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20 Apr 2021

Government-backed apprenticeship launched

by Arable Farming

A new agricultural and horticultural apprenticeship standard has been launched to support anyone looking for a professional route to develop a career as an adviser in all aspects of crop production and agronomy.

The BASIS Crop Protection Certificate and the FACTS Certificate and Training Scheme are a key part of the standard known as the Agriculture/Horticulture Professional Adviser (AHPA) standard, which has been written after wide consultation with the industry under the auspices of the Institute of Apprenticeships.

It has been developed over the past three years under a trailblazer group led by Paul Hobson, of agronomy business Hutchinsons.

Mr Hobson identifies four likely groups of candidates.

First, new entrants to the industry, particularly those currently studying relevant courses at college or university.

Second, those with experience as farm foremen or managers who are looking to develop their career to include advisory work.

Third are skilled practitioners, such as sprayer operators, looking to raise their professionalism and finally, those who have gained a non-agricultural higher education qualification and have wide field-based experience.

The AHPA lasts for up to 30 months and is based on three key principles: knowledge, skills and behaviours.

Training costs

Employers who enter employees onto the scheme are entitled to a significant proportion of training costs being refunded via the Government apprenticeship levy scheme.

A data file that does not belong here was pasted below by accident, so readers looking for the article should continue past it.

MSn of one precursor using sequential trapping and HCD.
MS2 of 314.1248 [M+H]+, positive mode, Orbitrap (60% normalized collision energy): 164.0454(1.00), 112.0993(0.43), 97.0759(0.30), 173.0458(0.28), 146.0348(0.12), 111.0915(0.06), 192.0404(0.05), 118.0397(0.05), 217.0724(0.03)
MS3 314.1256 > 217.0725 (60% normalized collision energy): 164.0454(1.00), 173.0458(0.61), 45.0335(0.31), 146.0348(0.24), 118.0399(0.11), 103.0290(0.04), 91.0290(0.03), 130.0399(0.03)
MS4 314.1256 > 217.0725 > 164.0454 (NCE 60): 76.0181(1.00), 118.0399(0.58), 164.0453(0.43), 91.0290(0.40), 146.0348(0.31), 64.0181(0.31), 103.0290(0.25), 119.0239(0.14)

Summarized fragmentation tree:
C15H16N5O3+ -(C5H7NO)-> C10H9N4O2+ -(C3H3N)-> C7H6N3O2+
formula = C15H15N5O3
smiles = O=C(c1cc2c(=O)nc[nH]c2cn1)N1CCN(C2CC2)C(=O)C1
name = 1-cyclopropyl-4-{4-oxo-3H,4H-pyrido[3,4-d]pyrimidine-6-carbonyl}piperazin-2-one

How much depends on the size of the business.

In return, employers have to enable apprentices to commit 20% of their working time to formal ‘off the job training to support their development experience at work.

A key element of the training is the standard BASIS Certificate in Crop Protection or FACTS qualifications, depending on the career intentions of the apprentice.

These will be further supplemented by further formal training including courses run by BASIS Registration, for example BETA Conservation Management or the Soil and Water course.

Advisers who already hold certain BASIS qualifications or have other prior learning may be eligible to reduce the length of their apprenticeship.

Mr Hobson says: Essentially, I see this qualification as ‘agronomy plus.

Practical issues include crop walking and the use of recording software.

This is augmented by tuition in increasingly key areas, such as precision farming, environmental aspects and soil management.

In addition, there are a range of ‘soft skills such as interpersonal behaviour and communication; health and safety; and even driving skills.

Aspects of farm business management including how to read a balance sheet are also covered.

The overall result is a broad range of knowledge and skills to make a rounded professional fit for the increasing demands on those who serve the farming and horticultural industries, says Mr Hobson.

By the end of the scheme an apprentice will have gained the relevant knowledge, skills and behaviours and built up a portfolio to evidence what has been achieved over the period.

The final step is the End Point Assessment, which is conducted by BASIS Registration as an independent reviewer.

The assessment takes two half days including an observed crop inspection and subsequent recommendations write-up, a presentation and a professional discussion.

The AHPA candidate receives a grade which may be pass, distinction or fail.

Stephen Jacob, BASIS chief executive, says: AHPA is an exciting step forward in raising professional standards and ensuring advisers working in agriculture and horticulture are well equipped for the rapidly changing demands of the industry.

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